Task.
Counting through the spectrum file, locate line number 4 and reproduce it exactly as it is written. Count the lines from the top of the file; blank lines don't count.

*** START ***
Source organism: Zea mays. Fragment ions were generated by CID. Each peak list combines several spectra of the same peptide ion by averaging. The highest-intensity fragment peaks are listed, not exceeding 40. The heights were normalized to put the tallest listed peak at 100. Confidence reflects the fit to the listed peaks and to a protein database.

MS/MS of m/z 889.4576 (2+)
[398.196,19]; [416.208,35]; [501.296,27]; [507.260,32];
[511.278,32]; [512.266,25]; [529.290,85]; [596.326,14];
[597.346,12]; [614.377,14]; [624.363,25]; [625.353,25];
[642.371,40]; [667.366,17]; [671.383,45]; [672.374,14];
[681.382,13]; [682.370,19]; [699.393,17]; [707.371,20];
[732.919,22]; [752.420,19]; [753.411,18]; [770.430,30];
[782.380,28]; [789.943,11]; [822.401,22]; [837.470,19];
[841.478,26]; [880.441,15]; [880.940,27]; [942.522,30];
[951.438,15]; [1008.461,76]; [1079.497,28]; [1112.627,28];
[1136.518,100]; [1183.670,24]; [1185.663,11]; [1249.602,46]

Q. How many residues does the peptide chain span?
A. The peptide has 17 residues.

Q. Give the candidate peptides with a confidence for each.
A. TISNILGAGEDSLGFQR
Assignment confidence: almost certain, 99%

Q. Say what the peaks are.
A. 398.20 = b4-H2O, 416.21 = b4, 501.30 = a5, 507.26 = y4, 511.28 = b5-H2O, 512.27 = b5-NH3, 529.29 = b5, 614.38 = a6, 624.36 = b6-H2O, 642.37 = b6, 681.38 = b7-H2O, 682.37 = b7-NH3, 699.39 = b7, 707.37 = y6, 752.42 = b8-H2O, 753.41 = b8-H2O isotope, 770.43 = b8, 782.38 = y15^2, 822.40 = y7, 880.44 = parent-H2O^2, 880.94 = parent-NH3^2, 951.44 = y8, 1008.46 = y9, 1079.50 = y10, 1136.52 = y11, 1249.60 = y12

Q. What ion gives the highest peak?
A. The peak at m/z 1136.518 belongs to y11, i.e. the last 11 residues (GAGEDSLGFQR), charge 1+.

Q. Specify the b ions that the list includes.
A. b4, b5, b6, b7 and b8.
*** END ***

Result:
[511.278,32]; [512.266,25]; [529.290,85]; [596.326,14];